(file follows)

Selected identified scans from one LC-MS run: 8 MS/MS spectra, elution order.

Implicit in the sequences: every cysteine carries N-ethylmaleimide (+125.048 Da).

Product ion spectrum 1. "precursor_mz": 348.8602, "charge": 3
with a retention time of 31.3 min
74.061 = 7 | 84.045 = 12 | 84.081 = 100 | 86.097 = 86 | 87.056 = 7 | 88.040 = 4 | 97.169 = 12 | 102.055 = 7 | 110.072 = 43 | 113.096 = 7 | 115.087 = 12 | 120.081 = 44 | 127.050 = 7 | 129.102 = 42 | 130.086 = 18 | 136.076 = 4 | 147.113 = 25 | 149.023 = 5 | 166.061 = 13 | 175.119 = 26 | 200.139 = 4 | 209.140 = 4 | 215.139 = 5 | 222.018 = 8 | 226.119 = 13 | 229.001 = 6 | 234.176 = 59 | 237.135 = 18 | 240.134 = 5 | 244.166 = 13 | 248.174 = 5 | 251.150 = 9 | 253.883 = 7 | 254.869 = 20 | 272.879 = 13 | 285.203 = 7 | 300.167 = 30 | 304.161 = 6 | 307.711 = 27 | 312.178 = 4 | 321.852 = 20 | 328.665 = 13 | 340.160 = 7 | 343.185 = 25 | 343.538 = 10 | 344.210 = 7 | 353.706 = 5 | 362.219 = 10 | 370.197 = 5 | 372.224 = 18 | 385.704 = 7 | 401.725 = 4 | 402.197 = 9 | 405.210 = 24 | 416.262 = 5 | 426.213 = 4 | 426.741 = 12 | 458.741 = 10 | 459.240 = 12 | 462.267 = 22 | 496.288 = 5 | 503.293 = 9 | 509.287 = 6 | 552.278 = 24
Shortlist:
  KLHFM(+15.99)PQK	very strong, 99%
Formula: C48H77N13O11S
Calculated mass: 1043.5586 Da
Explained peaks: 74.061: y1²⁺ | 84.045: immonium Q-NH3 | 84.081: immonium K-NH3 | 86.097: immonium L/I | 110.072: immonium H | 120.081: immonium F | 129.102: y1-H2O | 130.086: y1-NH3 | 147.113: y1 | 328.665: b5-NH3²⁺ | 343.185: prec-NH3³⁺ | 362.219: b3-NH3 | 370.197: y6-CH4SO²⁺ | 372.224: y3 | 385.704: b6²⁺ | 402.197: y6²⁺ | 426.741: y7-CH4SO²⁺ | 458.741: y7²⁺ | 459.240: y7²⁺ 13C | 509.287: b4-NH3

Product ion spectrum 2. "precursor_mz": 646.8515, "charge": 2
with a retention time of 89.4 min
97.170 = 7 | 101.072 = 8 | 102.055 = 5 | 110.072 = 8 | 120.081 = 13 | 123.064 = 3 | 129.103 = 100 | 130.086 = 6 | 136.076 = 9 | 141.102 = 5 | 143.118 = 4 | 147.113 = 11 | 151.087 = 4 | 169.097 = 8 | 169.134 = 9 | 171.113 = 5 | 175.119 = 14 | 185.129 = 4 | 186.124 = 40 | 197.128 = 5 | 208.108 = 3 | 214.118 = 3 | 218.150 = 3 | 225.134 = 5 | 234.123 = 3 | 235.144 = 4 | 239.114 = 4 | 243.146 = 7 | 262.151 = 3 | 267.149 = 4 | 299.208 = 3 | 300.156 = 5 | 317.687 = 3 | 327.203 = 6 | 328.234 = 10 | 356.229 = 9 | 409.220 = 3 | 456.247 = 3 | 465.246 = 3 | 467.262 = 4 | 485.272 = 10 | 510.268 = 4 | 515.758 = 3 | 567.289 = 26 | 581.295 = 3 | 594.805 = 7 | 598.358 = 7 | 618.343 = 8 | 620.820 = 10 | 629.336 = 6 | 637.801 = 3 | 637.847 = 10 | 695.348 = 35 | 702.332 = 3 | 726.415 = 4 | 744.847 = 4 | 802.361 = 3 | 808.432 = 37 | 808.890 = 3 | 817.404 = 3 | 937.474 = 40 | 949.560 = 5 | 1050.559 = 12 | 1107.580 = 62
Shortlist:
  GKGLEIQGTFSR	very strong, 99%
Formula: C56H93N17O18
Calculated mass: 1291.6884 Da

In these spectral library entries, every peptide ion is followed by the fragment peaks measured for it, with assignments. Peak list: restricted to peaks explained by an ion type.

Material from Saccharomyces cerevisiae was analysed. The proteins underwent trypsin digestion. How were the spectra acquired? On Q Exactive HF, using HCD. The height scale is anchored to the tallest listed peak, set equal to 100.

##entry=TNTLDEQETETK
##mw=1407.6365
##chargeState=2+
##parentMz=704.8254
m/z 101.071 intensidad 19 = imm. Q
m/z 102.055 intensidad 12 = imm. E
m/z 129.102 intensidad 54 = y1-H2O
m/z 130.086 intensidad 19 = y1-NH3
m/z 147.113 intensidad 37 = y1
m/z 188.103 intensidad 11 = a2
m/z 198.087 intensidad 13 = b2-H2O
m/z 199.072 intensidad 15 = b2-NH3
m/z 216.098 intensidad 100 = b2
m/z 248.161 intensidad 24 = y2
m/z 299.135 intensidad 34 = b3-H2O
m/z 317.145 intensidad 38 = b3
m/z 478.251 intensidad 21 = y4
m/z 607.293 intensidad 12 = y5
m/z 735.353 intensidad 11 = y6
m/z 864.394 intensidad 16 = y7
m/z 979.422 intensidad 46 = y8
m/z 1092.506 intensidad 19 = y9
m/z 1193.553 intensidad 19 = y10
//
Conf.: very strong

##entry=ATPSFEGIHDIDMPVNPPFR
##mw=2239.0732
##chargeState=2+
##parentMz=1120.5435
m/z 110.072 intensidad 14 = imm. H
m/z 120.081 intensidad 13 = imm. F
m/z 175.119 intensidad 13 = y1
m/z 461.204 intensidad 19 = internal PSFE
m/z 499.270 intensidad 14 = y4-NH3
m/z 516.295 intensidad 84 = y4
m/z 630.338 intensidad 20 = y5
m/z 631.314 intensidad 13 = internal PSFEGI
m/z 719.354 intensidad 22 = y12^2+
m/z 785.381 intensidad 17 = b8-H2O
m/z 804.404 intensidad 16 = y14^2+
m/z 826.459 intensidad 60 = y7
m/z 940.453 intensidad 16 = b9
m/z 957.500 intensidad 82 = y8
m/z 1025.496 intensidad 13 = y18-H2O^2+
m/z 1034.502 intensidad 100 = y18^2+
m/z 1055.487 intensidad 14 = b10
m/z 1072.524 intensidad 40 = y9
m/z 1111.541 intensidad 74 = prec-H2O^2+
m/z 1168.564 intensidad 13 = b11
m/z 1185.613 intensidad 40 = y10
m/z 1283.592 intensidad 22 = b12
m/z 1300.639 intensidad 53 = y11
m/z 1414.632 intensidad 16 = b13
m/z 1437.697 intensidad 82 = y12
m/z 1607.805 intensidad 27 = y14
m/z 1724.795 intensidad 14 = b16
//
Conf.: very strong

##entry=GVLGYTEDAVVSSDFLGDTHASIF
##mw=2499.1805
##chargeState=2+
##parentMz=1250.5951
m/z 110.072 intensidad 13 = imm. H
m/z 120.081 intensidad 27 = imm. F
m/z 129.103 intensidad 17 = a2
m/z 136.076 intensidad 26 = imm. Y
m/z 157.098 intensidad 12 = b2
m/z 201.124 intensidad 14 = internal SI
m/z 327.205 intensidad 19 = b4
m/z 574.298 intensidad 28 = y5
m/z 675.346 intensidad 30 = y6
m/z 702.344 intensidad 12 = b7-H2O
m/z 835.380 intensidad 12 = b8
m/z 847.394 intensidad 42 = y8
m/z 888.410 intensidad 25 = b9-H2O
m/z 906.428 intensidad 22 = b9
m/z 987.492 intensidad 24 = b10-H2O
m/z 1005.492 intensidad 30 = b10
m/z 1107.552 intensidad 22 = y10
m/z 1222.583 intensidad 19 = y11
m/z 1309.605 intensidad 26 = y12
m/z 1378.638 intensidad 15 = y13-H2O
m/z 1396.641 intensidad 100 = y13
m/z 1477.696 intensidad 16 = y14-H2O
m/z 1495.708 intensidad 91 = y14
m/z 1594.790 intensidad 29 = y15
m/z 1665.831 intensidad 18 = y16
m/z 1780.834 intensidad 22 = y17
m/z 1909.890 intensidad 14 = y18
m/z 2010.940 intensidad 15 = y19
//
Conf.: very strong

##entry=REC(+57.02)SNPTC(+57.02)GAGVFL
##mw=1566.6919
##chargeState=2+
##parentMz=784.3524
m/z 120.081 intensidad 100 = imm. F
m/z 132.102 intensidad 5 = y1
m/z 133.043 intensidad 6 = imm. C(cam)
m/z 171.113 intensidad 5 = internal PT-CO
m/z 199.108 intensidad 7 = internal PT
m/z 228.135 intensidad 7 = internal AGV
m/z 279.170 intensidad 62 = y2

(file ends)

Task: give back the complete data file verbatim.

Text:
Selected identified scans from one LC-MS run: 8 MS/MS spectra, elution order.

Implicit in the sequences: every cysteine carries N-ethylmaleimide (+125.048 Da).

Product ion spectrum 1. "precursor_mz": 348.8602, "charge": 3
with a retention time of 31.3 min
74.061 = 7 | 84.045 = 12 | 84.081 = 100 | 86.097 = 86 | 87.056 = 7 | 88.040 = 4 | 97.169 = 12 | 102.055 = 7 | 110.072 = 43 | 113.096 = 7 | 115.087 = 12 | 120.081 = 44 | 127.050 = 7 | 129.102 = 42 | 130.086 = 18 | 136.076 = 4 | 147.113 = 25 | 149.023 = 5 | 166.061 = 13 | 175.119 = 26 | 200.139 = 4 | 209.140 = 4 | 215.139 = 5 | 222.018 = 8 | 226.119 = 13 | 229.001 = 6 | 234.176 = 59 | 237.135 = 18 | 240.134 = 5 | 244.166 = 13 | 248.174 = 5 | 251.150 = 9 | 253.883 = 7 | 254.869 = 20 | 272.879 = 13 | 285.203 = 7 | 300.167 = 30 | 304.161 = 6 | 307.711 = 27 | 312.178 = 4 | 321.852 = 20 | 328.665 = 13 | 340.160 = 7 | 343.185 = 25 | 343.538 = 10 | 344.210 = 7 | 353.706 = 5 | 362.219 = 10 | 370.197 = 5 | 372.224 = 18 | 385.704 = 7 | 401.725 = 4 | 402.197 = 9 | 405.210 = 24 | 416.262 = 5 | 426.213 = 4 | 426.741 = 12 | 458.741 = 10 | 459.240 = 12 | 462.267 = 22 | 496.288 = 5 | 503.293 = 9 | 509.287 = 6 | 552.278 = 24
Shortlist:
  KLHFM(+15.99)PQK	very strong, 99%
Formula: C48H77N13O11S
Calculated mass: 1043.5586 Da
Explained peaks: 74.061: y1²⁺ | 84.045: immonium Q-NH3 | 84.081: immonium K-NH3 | 86.097: immonium L/I | 110.072: immonium H | 120.081: immonium F | 129.102: y1-H2O | 130.086: y1-NH3 | 147.113: y1 | 328.665: b5-NH3²⁺ | 343.185: prec-NH3³⁺ | 362.219: b3-NH3 | 370.197: y6-CH4SO²⁺ | 372.224: y3 | 385.704: b6²⁺ | 402.197: y6²⁺ | 426.741: y7-CH4SO²⁺ | 458.741: y7²⁺ | 459.240: y7²⁺ 13C | 509.287: b4-NH3

Product ion spectrum 2. "precursor_mz": 646.8515, "charge": 2
with a retention time of 89.4 min
97.170 = 7 | 101.072 = 8 | 102.055 = 5 | 110.072 = 8 | 120.081 = 13 | 123.064 = 3 | 129.103 = 100 | 130.086 = 6 | 136.076 = 9 | 141.102 = 5 | 143.118 = 4 | 147.113 = 11 | 151.087 = 4 | 169.097 = 8 | 169.134 = 9 | 171.113 = 5 | 175.119 = 14 | 185.129 = 4 | 186.124 = 40 | 197.128 = 5 | 208.108 = 3 | 214.118 = 3 | 218.150 = 3 | 225.134 = 5 | 234.123 = 3 | 235.144 = 4 | 239.114 = 4 | 243.146 = 7 | 262.151 = 3 | 267.149 = 4 | 299.208 = 3 | 300.156 = 5 | 317.687 = 3 | 327.203 = 6 | 328.234 = 10 | 356.229 = 9 | 409.220 = 3 | 456.247 = 3 | 465.246 = 3 | 467.262 = 4 | 485.272 = 10 | 510.268 = 4 | 515.758 = 3 | 567.289 = 26 | 581.295 = 3 | 594.805 = 7 | 598.358 = 7 | 618.343 = 8 | 620.820 = 10 | 629.336 = 6 | 637.801 = 3 | 637.847 = 10 | 695.348 = 35 | 702.332 = 3 | 726.415 = 4 | 744.847 = 4 | 802.361 = 3 | 808.432 = 37 | 808.890 = 3 | 817.404 = 3 | 937.474 = 40 | 949.560 = 5 | 1050.559 = 12 | 1107.580 = 62
Shortlist:
  GKGLEIQGTFSR	very strong, 99%
Formula: C56H93N17O18
Calculated mass: 1291.6884 Da

In these spectral library entries, every peptide ion is followed by the fragment peaks measured for it, with assignments. Peak list: restricted to peaks explained by an ion type.

Material from Saccharomyces cerevisiae was analysed. The proteins underwent trypsin digestion. How were the spectra acquired? On Q Exactive HF, using HCD. The height scale is anchored to the tallest listed peak, set equal to 100.

##entry=TNTLDEQETETK
##mw=1407.6365
##chargeState=2+
##parentMz=704.8254
m/z 101.071 intensidad 19 = imm. Q
m/z 102.055 intensidad 12 = imm. E
m/z 129.102 intensidad 54 = y1-H2O
m/z 130.086 intensidad 19 = y1-NH3
m/z 147.113 intensidad 37 = y1
m/z 188.103 intensidad 11 = a2
m/z 198.087 intensidad 13 = b2-H2O
m/z 199.072 intensidad 15 = b2-NH3
m/z 216.098 intensidad 100 = b2
m/z 248.161 intensidad 24 = y2
m/z 299.135 intensidad 34 = b3-H2O
m/z 317.145 intensidad 38 = b3
m/z 478.251 intensidad 21 = y4
m/z 607.293 intensidad 12 = y5
m/z 735.353 intensidad 11 = y6
m/z 864.394 intensidad 16 = y7
m/z 979.422 intensidad 46 = y8
m/z 1092.506 intensidad 19 = y9
m/z 1193.553 intensidad 19 = y10
//
Conf.: very strong

##entry=ATPSFEGIHDIDMPVNPPFR
##mw=2239.0732
##chargeState=2+
##parentMz=1120.5435
m/z 110.072 intensidad 14 = imm. H
m/z 120.081 intensidad 13 = imm. F
m/z 175.119 intensidad 13 = y1
m/z 461.204 intensidad 19 = internal PSFE
m/z 499.270 intensidad 14 = y4-NH3
m/z 516.295 intensidad 84 = y4
m/z 630.338 intensidad 20 = y5
m/z 631.314 intensidad 13 = internal PSFEGI
m/z 719.354 intensidad 22 = y12^2+
m/z 785.381 intensidad 17 = b8-H2O
m/z 804.404 intensidad 16 = y14^2+
m/z 826.459 intensidad 60 = y7
m/z 940.453 intensidad 16 = b9
m/z 957.500 intensidad 82 = y8
m/z 1025.496 intensidad 13 = y18-H2O^2+
m/z 1034.502 intensidad 100 = y18^2+
m/z 1055.487 intensidad 14 = b10
m/z 1072.524 intensidad 40 = y9
m/z 1111.541 intensidad 74 = prec-H2O^2+
m/z 1168.564 intensidad 13 = b11
m/z 1185.613 intensidad 40 = y10
m/z 1283.592 intensidad 22 = b12
m/z 1300.639 intensidad 53 = y11
m/z 1414.632 intensidad 16 = b13
m/z 1437.697 intensidad 82 = y12
m/z 1607.805 intensidad 27 = y14
m/z 1724.795 intensidad 14 = b16
//
Conf.: very strong

##entry=GVLGYTEDAVVSSDFLGDTHASIF
##mw=2499.1805
##chargeState=2+
##parentMz=1250.5951
m/z 110.072 intensidad 13 = imm. H
m/z 120.081 intensidad 27 = imm. F
m/z 129.103 intensidad 17 = a2
m/z 136.076 intensidad 26 = imm. Y
m/z 157.098 intensidad 12 = b2
m/z 201.124 intensidad 14 = internal SI
m/z 327.205 intensidad 19 = b4
m/z 574.298 intensidad 28 = y5
m/z 675.346 intensidad 30 = y6
m/z 702.344 intensidad 12 = b7-H2O
m/z 835.380 intensidad 12 = b8
m/z 847.394 intensidad 42 = y8
m/z 888.410 intensidad 25 = b9-H2O
m/z 906.428 intensidad 22 = b9
m/z 987.492 intensidad 24 = b10-H2O
m/z 1005.492 intensidad 30 = b10
m/z 1107.552 intensidad 22 = y10
m/z 1222.583 intensidad 19 = y11
m/z 1309.605 intensidad 26 = y12
m/z 1378.638 intensidad 15 = y13-H2O
m/z 1396.641 intensidad 100 = y13
m/z 1477.696 intensidad 16 = y14-H2O
m/z 1495.708 intensidad 91 = y14
m/z 1594.790 intensidad 29 = y15
m/z 1665.831 intensidad 18 = y16
m/z 1780.834 intensidad 22 = y17
m/z 1909.890 intensidad 14 = y18
m/z 2010.940 intensidad 15 = y19
//
Conf.: very strong

##entry=REC(+57.02)SNPTC(+57.02)GAGVFL
##mw=1566.6919
##chargeState=2+
##parentMz=784.3524
m/z 120.081 intensidad 100 = imm. F
m/z 132.102 intensidad 5 = y1
m/z 133.043 intensidad 6 = imm. C(cam)
m/z 171.113 intensidad 5 = internal PT-CO
m/z 199.108 intensidad 7 = internal PT
m/z 228.135 intensidad 7 = internal AGV
m/z 279.170 intensidad 62 = y2